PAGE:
Paying double for health care

To the editor:

Why does health care cost so much? As a percentage of the total economy, U.S. health care spending is double the amount spent by other wealthy countries, according to a recent article in the New York Times. About 20 years ago, we spent about the same percentage as other advanced countries, so something has changed. Are we buying more health care? No. People in the U.S. get about the same overall amount of health care as people in other wealthy countries. So why does our country spend so much? It turns out that the reason we spend so much is that health care in the U.S. costs a lot more than health care in other countries. For example, hospital prices are 60 percent higher in the U.S. than they are in Europe. As Princeton economist Uwe Reinhardt stated, “It’s prices, stupid.”

So to rephrase the question: “Why are people in the U.S. charged more for health care than people in other countries?” One big reason we pay more is that we have a very complicated system of health insurance. The administrative costs for U.S. health insurance are the highest in the world. Twenty cents of every health dollar is spent on non-medical costs. (In most of the countries with universal health care plans, less than 5 percent of health care dollars are spent on administration.)

Because health care and health insurance are so expensive, many people simply can’t afford the health care they need. People who can’t afford good health insurance live with the constant worry that they might get sick or injured. Some choose to forego doctor’s visits and necessary medications. Some people are forced into bankruptcy by medical bills. Others die. There has to be a better way.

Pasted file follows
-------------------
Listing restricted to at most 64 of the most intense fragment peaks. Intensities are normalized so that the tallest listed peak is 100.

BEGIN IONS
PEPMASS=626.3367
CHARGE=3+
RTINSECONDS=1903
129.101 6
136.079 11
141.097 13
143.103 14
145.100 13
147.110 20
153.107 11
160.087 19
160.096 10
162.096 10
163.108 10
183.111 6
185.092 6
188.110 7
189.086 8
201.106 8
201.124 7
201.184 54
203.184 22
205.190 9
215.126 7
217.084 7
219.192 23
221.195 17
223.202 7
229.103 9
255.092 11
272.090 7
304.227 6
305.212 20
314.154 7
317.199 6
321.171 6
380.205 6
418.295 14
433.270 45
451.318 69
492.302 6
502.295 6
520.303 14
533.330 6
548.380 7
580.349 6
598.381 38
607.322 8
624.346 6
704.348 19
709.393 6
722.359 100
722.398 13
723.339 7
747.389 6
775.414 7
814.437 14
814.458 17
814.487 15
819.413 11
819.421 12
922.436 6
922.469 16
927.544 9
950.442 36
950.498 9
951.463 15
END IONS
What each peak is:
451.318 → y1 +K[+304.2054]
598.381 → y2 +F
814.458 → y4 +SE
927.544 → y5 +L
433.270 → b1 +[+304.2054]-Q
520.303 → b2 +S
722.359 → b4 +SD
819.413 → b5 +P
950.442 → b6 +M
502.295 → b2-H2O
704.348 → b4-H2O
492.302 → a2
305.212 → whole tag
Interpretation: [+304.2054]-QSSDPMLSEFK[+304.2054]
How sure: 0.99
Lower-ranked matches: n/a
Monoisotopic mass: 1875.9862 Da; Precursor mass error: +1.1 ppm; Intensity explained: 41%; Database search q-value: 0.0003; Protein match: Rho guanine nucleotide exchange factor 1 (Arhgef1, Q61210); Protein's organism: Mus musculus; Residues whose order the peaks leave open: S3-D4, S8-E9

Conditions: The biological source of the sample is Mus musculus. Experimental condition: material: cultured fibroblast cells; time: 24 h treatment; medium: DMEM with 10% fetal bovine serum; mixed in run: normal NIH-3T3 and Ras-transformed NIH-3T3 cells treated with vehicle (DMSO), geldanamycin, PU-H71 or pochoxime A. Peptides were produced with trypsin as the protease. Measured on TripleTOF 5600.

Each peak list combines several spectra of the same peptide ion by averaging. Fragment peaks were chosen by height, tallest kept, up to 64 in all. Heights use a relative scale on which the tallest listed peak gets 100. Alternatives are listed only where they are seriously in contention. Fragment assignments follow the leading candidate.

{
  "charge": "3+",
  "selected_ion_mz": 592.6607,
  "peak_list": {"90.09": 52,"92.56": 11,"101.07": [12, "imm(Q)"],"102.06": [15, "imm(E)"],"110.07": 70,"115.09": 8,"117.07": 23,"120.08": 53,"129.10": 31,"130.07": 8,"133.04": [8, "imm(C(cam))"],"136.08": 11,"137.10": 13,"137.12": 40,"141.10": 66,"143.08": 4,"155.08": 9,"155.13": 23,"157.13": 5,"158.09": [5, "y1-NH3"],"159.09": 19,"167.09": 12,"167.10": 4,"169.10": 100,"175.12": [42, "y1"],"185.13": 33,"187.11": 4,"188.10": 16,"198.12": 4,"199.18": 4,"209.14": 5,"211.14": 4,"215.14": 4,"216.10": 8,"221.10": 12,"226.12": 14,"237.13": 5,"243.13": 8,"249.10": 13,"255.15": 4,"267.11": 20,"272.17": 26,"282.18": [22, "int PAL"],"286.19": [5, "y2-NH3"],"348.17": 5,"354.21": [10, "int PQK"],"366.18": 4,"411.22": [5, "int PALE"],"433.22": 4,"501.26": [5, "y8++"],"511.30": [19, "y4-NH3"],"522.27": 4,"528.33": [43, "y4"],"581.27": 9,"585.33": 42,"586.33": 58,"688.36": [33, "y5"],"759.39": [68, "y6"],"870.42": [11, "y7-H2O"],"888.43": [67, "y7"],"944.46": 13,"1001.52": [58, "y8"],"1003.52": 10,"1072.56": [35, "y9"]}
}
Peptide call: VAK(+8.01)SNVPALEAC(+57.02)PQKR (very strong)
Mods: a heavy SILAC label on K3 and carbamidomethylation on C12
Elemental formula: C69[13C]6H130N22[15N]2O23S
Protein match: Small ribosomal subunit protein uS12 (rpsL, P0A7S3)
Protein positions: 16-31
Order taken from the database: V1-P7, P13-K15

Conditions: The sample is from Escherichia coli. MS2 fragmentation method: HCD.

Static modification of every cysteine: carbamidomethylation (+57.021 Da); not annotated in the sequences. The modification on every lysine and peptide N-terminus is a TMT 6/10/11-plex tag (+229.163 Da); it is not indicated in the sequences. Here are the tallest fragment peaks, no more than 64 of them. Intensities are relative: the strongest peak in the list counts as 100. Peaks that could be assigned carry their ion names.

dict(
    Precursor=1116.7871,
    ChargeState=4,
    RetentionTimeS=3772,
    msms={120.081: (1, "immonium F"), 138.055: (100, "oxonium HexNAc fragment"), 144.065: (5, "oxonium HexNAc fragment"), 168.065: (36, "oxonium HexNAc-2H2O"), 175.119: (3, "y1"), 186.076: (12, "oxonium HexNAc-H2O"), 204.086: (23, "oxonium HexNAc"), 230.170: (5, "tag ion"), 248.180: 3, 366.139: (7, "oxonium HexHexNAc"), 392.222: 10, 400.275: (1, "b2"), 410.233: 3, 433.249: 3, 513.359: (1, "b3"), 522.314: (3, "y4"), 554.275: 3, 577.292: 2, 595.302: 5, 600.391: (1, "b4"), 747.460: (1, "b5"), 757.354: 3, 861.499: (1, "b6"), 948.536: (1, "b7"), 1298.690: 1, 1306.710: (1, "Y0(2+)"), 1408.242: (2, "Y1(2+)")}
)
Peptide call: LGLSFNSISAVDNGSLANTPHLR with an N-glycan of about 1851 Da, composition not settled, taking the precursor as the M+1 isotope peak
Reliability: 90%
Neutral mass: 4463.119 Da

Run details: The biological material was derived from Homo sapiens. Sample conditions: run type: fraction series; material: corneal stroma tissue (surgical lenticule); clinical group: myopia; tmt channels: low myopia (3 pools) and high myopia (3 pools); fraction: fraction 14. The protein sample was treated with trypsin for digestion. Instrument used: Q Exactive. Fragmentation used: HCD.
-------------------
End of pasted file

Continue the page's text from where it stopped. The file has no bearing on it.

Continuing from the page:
The New York state legislature has been considering a bill that would provide universal health care for all state residents. This bill would ensure comprehensive coverage for all medically necessary services. A study by Amherst economist Gerald Friedman estimated that 98 percent of New Yorkers would pay less for health care coverage than they now pay. In addition, he estimated that cutting out the insurance companies and expensive administrative costs would save the state $45 billion a year.

Sounds interesting, right? If you’d like to learn more, Adirondack Voters for Change is presenting a program on the New York State Health Act on Thursday, Jan. 18, 7 to 8:30 p.m., at Harrietstown Town Hall in Saranac Lake. Three panelists will discuss the legislation, explaining its effects and how it would be funded. As health care costs continue to rise and more and more New Yorkers have lost or face the loss of health coverage, it’s vitally important to consider our options and find a better way forward.

Susan Hahn

Ray Brook